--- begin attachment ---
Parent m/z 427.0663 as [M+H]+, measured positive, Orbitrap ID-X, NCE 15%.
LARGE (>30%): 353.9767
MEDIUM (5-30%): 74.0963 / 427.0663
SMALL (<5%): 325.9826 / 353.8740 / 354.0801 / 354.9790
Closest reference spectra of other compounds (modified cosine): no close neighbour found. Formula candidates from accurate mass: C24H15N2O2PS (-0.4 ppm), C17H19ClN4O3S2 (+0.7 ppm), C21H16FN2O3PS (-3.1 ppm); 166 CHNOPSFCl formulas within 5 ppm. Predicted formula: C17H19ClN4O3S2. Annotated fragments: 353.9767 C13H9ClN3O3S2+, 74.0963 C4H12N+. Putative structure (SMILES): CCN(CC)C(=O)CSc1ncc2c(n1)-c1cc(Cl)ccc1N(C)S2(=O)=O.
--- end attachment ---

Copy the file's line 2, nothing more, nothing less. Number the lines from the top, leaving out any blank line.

LARGE (>30%): 353.9767